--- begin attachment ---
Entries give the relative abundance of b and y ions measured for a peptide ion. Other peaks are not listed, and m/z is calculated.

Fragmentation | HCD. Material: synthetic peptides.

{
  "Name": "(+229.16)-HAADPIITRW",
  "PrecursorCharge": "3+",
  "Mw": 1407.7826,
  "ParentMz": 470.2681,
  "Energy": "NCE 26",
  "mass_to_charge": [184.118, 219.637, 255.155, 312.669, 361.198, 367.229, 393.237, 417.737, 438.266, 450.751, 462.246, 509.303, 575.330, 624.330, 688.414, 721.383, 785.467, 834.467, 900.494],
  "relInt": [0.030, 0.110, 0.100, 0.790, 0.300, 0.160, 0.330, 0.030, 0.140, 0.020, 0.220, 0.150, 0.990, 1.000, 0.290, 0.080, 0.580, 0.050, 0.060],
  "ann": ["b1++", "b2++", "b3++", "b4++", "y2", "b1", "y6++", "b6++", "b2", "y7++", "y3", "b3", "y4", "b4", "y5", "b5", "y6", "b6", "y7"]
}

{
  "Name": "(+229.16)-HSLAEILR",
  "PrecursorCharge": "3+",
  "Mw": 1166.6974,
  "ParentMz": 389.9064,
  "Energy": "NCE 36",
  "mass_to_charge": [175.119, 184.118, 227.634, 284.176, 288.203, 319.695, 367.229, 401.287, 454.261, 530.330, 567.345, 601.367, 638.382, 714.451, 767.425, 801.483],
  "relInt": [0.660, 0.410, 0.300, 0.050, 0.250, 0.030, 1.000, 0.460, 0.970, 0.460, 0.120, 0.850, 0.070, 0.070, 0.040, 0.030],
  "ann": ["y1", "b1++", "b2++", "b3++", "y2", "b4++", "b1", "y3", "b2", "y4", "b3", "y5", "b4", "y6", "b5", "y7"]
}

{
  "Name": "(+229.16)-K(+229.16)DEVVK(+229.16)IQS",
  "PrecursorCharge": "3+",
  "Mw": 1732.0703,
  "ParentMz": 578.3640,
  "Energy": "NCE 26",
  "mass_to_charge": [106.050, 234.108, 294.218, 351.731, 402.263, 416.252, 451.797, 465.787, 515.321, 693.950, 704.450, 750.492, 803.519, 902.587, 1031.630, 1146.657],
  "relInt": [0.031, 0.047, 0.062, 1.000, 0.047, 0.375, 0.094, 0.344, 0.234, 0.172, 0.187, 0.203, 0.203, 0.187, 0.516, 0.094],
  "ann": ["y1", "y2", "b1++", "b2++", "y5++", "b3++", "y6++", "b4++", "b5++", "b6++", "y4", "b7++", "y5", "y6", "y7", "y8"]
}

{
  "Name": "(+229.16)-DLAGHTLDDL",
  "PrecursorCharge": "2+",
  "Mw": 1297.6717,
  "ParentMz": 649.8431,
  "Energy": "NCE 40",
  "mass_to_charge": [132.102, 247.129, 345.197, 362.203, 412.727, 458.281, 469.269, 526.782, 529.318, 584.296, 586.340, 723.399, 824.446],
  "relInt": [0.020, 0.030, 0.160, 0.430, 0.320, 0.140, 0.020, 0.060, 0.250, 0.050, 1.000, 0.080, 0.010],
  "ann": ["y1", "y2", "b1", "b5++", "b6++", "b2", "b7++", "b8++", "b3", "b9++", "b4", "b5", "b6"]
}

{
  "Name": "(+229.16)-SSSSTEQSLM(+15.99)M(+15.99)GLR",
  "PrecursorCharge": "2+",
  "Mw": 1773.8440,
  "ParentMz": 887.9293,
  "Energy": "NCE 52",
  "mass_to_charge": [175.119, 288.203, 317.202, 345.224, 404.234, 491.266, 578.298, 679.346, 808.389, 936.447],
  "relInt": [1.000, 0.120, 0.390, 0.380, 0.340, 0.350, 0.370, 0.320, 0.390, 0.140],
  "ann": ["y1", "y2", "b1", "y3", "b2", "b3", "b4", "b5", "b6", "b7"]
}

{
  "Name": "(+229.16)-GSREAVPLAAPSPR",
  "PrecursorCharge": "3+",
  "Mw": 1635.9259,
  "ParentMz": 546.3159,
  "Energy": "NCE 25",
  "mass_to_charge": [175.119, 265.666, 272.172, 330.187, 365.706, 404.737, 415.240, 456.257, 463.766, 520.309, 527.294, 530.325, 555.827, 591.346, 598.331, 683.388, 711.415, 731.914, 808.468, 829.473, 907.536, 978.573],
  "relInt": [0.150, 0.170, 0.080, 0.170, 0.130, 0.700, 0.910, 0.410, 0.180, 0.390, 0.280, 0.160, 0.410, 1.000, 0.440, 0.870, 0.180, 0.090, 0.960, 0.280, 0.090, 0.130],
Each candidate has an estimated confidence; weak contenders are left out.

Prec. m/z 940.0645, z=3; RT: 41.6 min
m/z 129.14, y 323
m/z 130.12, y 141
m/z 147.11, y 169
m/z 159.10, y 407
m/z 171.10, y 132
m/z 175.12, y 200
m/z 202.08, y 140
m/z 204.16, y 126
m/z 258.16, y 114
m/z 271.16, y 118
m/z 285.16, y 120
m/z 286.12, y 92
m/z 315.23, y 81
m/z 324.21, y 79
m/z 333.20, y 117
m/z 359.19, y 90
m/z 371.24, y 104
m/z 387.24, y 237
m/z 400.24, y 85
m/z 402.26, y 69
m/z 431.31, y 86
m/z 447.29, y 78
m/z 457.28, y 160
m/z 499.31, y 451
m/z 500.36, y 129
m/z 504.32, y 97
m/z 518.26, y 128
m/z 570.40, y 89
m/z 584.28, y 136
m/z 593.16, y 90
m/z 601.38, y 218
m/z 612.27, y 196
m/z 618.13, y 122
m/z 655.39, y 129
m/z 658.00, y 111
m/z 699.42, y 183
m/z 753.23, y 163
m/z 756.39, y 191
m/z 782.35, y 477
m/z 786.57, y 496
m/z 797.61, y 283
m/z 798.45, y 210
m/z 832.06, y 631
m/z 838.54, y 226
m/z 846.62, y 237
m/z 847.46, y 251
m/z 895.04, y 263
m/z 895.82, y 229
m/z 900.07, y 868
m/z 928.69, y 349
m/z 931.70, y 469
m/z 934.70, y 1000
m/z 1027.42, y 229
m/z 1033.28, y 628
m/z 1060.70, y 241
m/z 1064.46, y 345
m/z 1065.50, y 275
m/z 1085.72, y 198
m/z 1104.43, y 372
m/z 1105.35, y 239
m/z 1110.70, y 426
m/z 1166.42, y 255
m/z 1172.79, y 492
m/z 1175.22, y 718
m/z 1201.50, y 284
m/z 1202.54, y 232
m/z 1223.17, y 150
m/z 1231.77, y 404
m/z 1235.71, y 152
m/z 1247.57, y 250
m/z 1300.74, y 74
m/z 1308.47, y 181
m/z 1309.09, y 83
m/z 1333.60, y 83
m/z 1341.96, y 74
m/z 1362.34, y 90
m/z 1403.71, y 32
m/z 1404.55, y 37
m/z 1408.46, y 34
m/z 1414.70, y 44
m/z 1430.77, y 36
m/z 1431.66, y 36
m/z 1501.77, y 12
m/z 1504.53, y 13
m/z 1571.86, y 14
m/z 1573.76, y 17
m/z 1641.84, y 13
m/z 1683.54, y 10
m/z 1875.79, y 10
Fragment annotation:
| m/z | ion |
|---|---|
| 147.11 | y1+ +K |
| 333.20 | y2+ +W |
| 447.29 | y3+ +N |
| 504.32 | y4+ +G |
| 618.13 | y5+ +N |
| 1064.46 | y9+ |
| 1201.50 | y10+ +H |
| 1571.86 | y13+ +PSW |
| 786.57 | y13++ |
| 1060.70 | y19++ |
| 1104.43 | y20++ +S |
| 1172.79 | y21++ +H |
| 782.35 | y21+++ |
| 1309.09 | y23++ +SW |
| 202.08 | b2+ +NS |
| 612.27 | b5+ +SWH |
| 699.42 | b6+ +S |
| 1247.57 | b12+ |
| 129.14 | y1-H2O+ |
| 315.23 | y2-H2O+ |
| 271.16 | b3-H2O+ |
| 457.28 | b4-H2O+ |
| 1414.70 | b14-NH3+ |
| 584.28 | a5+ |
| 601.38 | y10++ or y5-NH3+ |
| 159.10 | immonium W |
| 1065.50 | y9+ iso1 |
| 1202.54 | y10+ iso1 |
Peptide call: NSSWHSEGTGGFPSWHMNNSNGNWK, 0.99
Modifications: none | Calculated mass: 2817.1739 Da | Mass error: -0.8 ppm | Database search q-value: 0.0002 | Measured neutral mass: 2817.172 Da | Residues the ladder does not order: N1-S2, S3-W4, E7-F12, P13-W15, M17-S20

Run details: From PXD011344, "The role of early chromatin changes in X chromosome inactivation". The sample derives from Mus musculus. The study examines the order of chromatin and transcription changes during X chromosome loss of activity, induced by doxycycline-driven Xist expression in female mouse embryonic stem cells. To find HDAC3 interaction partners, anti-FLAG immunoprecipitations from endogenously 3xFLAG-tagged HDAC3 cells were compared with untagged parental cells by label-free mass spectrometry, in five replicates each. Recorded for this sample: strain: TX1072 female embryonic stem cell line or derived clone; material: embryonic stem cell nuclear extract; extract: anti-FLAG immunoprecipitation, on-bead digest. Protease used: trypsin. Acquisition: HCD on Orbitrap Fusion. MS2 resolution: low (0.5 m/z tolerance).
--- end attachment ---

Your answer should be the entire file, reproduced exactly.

Entries give the relative abundance of b and y ions measured for a peptide ion. Other peaks are not listed, and m/z is calculated.

Fragmentation | HCD. Material: synthetic peptides.

{
  "Name": "(+229.16)-HAADPIITRW",
  "PrecursorCharge": "3+",
  "Mw": 1407.7826,
  "ParentMz": 470.2681,
  "Energy": "NCE 26",
  "mass_to_charge": [184.118, 219.637, 255.155, 312.669, 361.198, 367.229, 393.237, 417.737, 438.266, 450.751, 462.246, 509.303, 575.330, 624.330, 688.414, 721.383, 785.467, 834.467, 900.494],
  "relInt": [0.030, 0.110, 0.100, 0.790, 0.300, 0.160, 0.330, 0.030, 0.140, 0.020, 0.220, 0.150, 0.990, 1.000, 0.290, 0.080, 0.580, 0.050, 0.060],
  "ann": ["b1++", "b2++", "b3++", "b4++", "y2", "b1", "y6++", "b6++", "b2", "y7++", "y3", "b3", "y4", "b4", "y5", "b5", "y6", "b6", "y7"]
}

{
  "Name": "(+229.16)-HSLAEILR",
  "PrecursorCharge": "3+",
  "Mw": 1166.6974,
  "ParentMz": 389.9064,
  "Energy": "NCE 36",
  "mass_to_charge": [175.119, 184.118, 227.634, 284.176, 288.203, 319.695, 367.229, 401.287, 454.261, 530.330, 567.345, 601.367, 638.382, 714.451, 767.425, 801.483],
  "relInt": [0.660, 0.410, 0.300, 0.050, 0.250, 0.030, 1.000, 0.460, 0.970, 0.460, 0.120, 0.850, 0.070, 0.070, 0.040, 0.030],
  "ann": ["y1", "b1++", "b2++", "b3++", "y2", "b4++", "b1", "y3", "b2", "y4", "b3", "y5", "b4", "y6", "b5", "y7"]
}

{
  "Name": "(+229.16)-K(+229.16)DEVVK(+229.16)IQS",
  "PrecursorCharge": "3+",
  "Mw": 1732.0703,
  "ParentMz": 578.3640,
  "Energy": "NCE 26",
  "mass_to_charge": [106.050, 234.108, 294.218, 351.731, 402.263, 416.252, 451.797, 465.787, 515.321, 693.950, 704.450, 750.492, 803.519, 902.587, 1031.630, 1146.657],
  "relInt": [0.031, 0.047, 0.062, 1.000, 0.047, 0.375, 0.094, 0.344, 0.234, 0.172, 0.187, 0.203, 0.203, 0.187, 0.516, 0.094],
  "ann": ["y1", "y2", "b1++", "b2++", "y5++", "b3++", "y6++", "b4++", "b5++", "b6++", "y4", "b7++", "y5", "y6", "y7", "y8"]
}

{
  "Name": "(+229.16)-DLAGHTLDDL",
  "PrecursorCharge": "2+",
  "Mw": 1297.6717,
  "ParentMz": 649.8431,
  "Energy": "NCE 40",
  "mass_to_charge": [132.102, 247.129, 345.197, 362.203, 412.727, 458.281, 469.269, 526.782, 529.318, 584.296, 586.340, 723.399, 824.446],
  "relInt": [0.020, 0.030, 0.160, 0.430, 0.320, 0.140, 0.020, 0.060, 0.250, 0.050, 1.000, 0.080, 0.010],
  "ann": ["y1", "y2", "b1", "b5++", "b6++", "b2", "b7++", "b8++", "b3", "b9++", "b4", "b5", "b6"]
}

{
  "Name": "(+229.16)-SSSSTEQSLM(+15.99)M(+15.99)GLR",
  "PrecursorCharge": "2+",
  "Mw": 1773.8440,
  "ParentMz": 887.9293,
  "Energy": "NCE 52",
  "mass_to_charge": [175.119, 288.203, 317.202, 345.224, 404.234, 491.266, 578.298, 679.346, 808.389, 936.447],
  "relInt": [1.000, 0.120, 0.390, 0.380, 0.340, 0.350, 0.370, 0.320, 0.390, 0.140],
  "ann": ["y1", "y2", "b1", "y3", "b2", "b3", "b4", "b5", "b6", "b7"]
}

{
  "Name": "(+229.16)-GSREAVPLAAPSPR",
  "PrecursorCharge": "3+",
  "Mw": 1635.9259,
  "ParentMz": 546.3159,
  "Energy": "NCE 25",
  "mass_to_charge": [175.119, 265.666, 272.172, 330.187, 365.706, 404.737, 415.240, 456.257, 463.766, 520.309, 527.294, 530.325, 555.827, 591.346, 598.331, 683.388, 711.415, 731.914, 808.468, 829.473, 907.536, 978.573],
  "relInt": [0.150, 0.170, 0.080, 0.170, 0.130, 0.700, 0.910, 0.410, 0.180, 0.390, 0.280, 0.160, 0.410, 1.000, 0.440, 0.870, 0.180, 0.090, 0.960, 0.280, 0.090, 0.130],
Each candidate has an estimated confidence; weak contenders are left out.

Prec. m/z 940.0645, z=3; RT: 41.6 min
m/z 129.14, y 323
m/z 130.12, y 141
m/z 147.11, y 169
m/z 159.10, y 407
m/z 171.10, y 132
m/z 175.12, y 200
m/z 202.08, y 140
m/z 204.16, y 126
m/z 258.16, y 114
m/z 271.16, y 118
m/z 285.16, y 120
m/z 286.12, y 92
m/z 315.23, y 81
m/z 324.21, y 79
m/z 333.20, y 117
m/z 359.19, y 90
m/z 371.24, y 104
m/z 387.24, y 237
m/z 400.24, y 85
m/z 402.26, y 69
m/z 431.31, y 86
m/z 447.29, y 78
m/z 457.28, y 160
m/z 499.31, y 451
m/z 500.36, y 129
m/z 504.32, y 97
m/z 518.26, y 128
m/z 570.40, y 89
m/z 584.28, y 136
m/z 593.16, y 90
m/z 601.38, y 218
m/z 612.27, y 196
m/z 618.13, y 122
m/z 655.39, y 129
m/z 658.00, y 111
m/z 699.42, y 183
m/z 753.23, y 163
m/z 756.39, y 191
m/z 782.35, y 477
m/z 786.57, y 496
m/z 797.61, y 283
m/z 798.45, y 210
m/z 832.06, y 631
m/z 838.54, y 226
m/z 846.62, y 237
m/z 847.46, y 251
m/z 895.04, y 263
m/z 895.82, y 229
m/z 900.07, y 868
m/z 928.69, y 349
m/z 931.70, y 469
m/z 934.70, y 1000
m/z 1027.42, y 229
m/z 1033.28, y 628
m/z 1060.70, y 241
m/z 1064.46, y 345
m/z 1065.50, y 275
m/z 1085.72, y 198
m/z 1104.43, y 372
m/z 1105.35, y 239
m/z 1110.70, y 426
m/z 1166.42, y 255
m/z 1172.79, y 492
m/z 1175.22, y 718
m/z 1201.50, y 284
m/z 1202.54, y 232
m/z 1223.17, y 150
m/z 1231.77, y 404
m/z 1235.71, y 152
m/z 1247.57, y 250
m/z 1300.74, y 74
m/z 1308.47, y 181
m/z 1309.09, y 83
m/z 1333.60, y 83
m/z 1341.96, y 74
m/z 1362.34, y 90
m/z 1403.71, y 32
m/z 1404.55, y 37
m/z 1408.46, y 34
m/z 1414.70, y 44
m/z 1430.77, y 36
m/z 1431.66, y 36
m/z 1501.77, y 12
m/z 1504.53, y 13
m/z 1571.86, y 14
m/z 1573.76, y 17
m/z 1641.84, y 13
m/z 1683.54, y 10
m/z 1875.79, y 10
Fragment annotation:
| m/z | ion |
|---|---|
| 147.11 | y1+ +K |
| 333.20 | y2+ +W |
| 447.29 | y3+ +N |
| 504.32 | y4+ +G |
| 618.13 | y5+ +N |
| 1064.46 | y9+ |
| 1201.50 | y10+ +H |
| 1571.86 | y13+ +PSW |
| 786.57 | y13++ |
| 1060.70 | y19++ |
| 1104.43 | y20++ +S |
| 1172.79 | y21++ +H |
| 782.35 | y21+++ |
| 1309.09 | y23++ +SW |
| 202.08 | b2+ +NS |
| 612.27 | b5+ +SWH |
| 699.42 | b6+ +S |
| 1247.57 | b12+ |
| 129.14 | y1-H2O+ |
| 315.23 | y2-H2O+ |
| 271.16 | b3-H2O+ |
| 457.28 | b4-H2O+ |
| 1414.70 | b14-NH3+ |
| 584.28 | a5+ |
| 601.38 | y10++ or y5-NH3+ |
| 159.10 | immonium W |
| 1065.50 | y9+ iso1 |
| 1202.54 | y10+ iso1 |
Peptide call: NSSWHSEGTGGFPSWHMNNSNGNWK, 0.99
Modifications: none | Calculated mass: 2817.1739 Da | Mass error: -0.8 ppm | Database search q-value: 0.0002 | Measured neutral mass: 2817.172 Da | Residues the ladder does not order: N1-S2, S3-W4, E7-F12, P13-W15, M17-S20

Run details: From PXD011344, "The role of early chromatin changes in X chromosome inactivation". The sample derives from Mus musculus. The study examines the order of chromatin and transcription changes during X chromosome loss of activity, induced by doxycycline-driven Xist expression in female mouse embryonic stem cells. To find HDAC3 interaction partners, anti-FLAG immunoprecipitations from endogenously 3xFLAG-tagged HDAC3 cells were compared with untagged parental cells by label-free mass spectrometry, in five replicates each. Recorded for this sample: strain: TX1072 female embryonic stem cell line or derived clone; material: embryonic stem cell nuclear extract; extract: anti-FLAG immunoprecipitation, on-bead digest. Protease used: trypsin. Acquisition: HCD on Orbitrap Fusion. MS2 resolution: low (0.5 m/z tolerance).